Although it's no secret that starring on "SNL" is physically and emotionally taxing, Hader admitted that he "found his voice by failing," and that it took him four years to become comfortable performing the show. "My fourth season was when I started to have fun, before then I was so rigid. [Later] I would see that in newer cast members. I'd take them aside and say, 'Have fun! Don't do what I did.'"
Interestingly enough, Hader's loosening up coincided with comedian John Mulaney joining the show's writing staff.
"Everything started to really gel for me because he made me laugh," Hader said. "We made each other laugh ... That's where Stefon comes from."
By now you've probably heard the story of Stefon's origin, which is a mix between a ridiculous club invite received by Mulaney and a barista at a Lower East side coffee shop that Hader used to frequent. As it turns out, "SNL" cast member Kate McKinnon is friends with the "Real" Stefon, and he definitely knows he's been parodied. Hader said that he went in to the shop a few weeks ago while he was in the neighborhood and, the minute he walked in, someone said, "He doesn't work here anymore! Sorry."
9. He kinda, sorta hated performing for the "SNL" studio audience.
No matter what cast or season, people will criticize "SNL" for not being funny enough, but many of them have probably never considered how the live audience at each broadcast can impact the success of a sketch.
"It's way different; it's interesting," Hader said of the in-studio audience vs. the at-home viewership. "How can I say this ... Well, I'm not on the show anymore so I can say whatever I want. [Laughs] I always tell my friends, it'd be like if you were standing at the gate of an airport and you just turned around and said, 'I'm gonna put a show! For all of you!' They're not [necessarily] comedy fans. They're mostly tourists. And, teenagers aren't allowed in except for the first, last and Christmas shows [and] those are the episodes people go nuts for."
Now, consider that dress rehearsal audiences' reactions are the main barometer for deciding whether sketches get cut. We'll never see the sketch Hader and Mulaney wrote about Casey Kasem's (RIP) son "Jacey Casem," which had both writers "crying laughing," but to which the "SNL" audience gave, "A resounding NO." We also missed out on another Hader/Mulaney baby, a parody of the "Sh*t My Dad Says" TV show called, "My Roommate Is A F*cking Horse." (When Hader described the premise of both sketches to the interview audience, everyone laughed.)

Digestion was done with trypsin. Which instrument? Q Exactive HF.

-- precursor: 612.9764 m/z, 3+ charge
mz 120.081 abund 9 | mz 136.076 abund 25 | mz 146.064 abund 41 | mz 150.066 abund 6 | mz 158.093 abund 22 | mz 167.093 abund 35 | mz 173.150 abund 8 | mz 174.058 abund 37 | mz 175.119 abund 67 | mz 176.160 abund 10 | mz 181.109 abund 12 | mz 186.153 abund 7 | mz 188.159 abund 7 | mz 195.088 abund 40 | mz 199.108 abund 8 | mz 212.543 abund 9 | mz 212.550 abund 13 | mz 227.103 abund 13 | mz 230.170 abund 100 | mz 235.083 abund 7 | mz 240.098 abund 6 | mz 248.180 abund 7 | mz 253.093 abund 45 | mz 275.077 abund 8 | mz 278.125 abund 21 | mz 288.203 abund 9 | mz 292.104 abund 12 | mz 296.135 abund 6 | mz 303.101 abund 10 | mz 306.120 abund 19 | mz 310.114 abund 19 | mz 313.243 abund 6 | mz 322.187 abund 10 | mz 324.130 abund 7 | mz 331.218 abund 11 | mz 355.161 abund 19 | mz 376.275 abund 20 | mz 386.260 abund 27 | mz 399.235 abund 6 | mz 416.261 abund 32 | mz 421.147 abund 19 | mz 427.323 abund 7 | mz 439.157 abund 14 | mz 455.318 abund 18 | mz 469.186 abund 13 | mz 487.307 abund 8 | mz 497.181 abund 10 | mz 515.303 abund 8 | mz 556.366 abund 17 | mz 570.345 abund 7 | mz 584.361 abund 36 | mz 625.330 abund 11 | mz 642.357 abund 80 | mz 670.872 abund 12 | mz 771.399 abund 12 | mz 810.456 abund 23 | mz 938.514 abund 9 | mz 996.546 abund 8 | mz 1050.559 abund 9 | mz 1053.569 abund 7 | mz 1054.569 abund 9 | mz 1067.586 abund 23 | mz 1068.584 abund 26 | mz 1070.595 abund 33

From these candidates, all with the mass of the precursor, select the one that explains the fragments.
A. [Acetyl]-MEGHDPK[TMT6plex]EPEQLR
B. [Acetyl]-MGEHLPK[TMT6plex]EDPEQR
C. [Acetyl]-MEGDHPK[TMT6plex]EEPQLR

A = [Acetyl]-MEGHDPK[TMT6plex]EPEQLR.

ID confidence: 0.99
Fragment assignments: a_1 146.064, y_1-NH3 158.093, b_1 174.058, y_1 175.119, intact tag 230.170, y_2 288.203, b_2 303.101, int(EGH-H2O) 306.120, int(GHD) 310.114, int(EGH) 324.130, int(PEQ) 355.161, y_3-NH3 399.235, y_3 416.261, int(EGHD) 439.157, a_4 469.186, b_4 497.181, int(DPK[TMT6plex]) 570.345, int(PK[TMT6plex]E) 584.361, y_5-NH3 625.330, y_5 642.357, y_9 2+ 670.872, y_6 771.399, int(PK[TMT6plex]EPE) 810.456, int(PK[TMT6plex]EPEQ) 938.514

10. He thinks the movie "Eyes Wide Shut" is hilarious.
Because it's "a movie about how Tom Cruise can't get laid."
In fact, a lot of Hader's favorite comedies are serious, dark or dramatic. In Sacks' "Poking A Dead Frog," Hader offers his list of "200 Essential Movies Every Comedy Writer Would See," and (spoiler alert) they're definitely not all comedies.
Hader, who stars in the upcoming dramedy "The Skeleton Twins" with Kristen Wiig, named Hal Ashby's "The Last Detail" as one of his (and Judd Apatow's) favorite movies of all time. He also identifies with both sides of fame and fandom in Martin Scorcese's eerie 1982 film "The King Of Comedy." (Hader thinks it's funny, but his wife was too disturbed by Robert DeNiro's character to dig it.) Similarly, he loves Wes Anderson's "Bottle Rocket" for its subdued and sometimes dark humor, especially Owen Wilson's character, Dignan, who reminds of him of his friend Eric from back home in Tulsa. (Hader said Eric was also the inspiration for the scene in "Hot Rod" in which Hader's character has a piece of metal stuck in his eye because Eric did the same thing once while he was on acid.)
11. Even he was extremely nervous when the first time he met Bill Murray.
When Hader got the call from veteran "SNL" writer Jim Downey to come over to The Half King in New York City's Chelsea neighborhood, because he "wanted him to meet somebody," Hader was shocked to see Bill Murray sitting in the back of the bar.
"I shit my pants," Hader laughed. "I didn't say anything. I immediately texted Jason Sudeikis and he [showed up immediately]."
Hader did speak up eventually, but what he said wasn't exactly smooth.
"[Murray] was talking about how he got Strother Martin to host 'SNL,' and I asked, 'Did he have chops?' [Laughs] I had never said the word 'chops' before. I just wanted to sound cool in front of Bill Murray."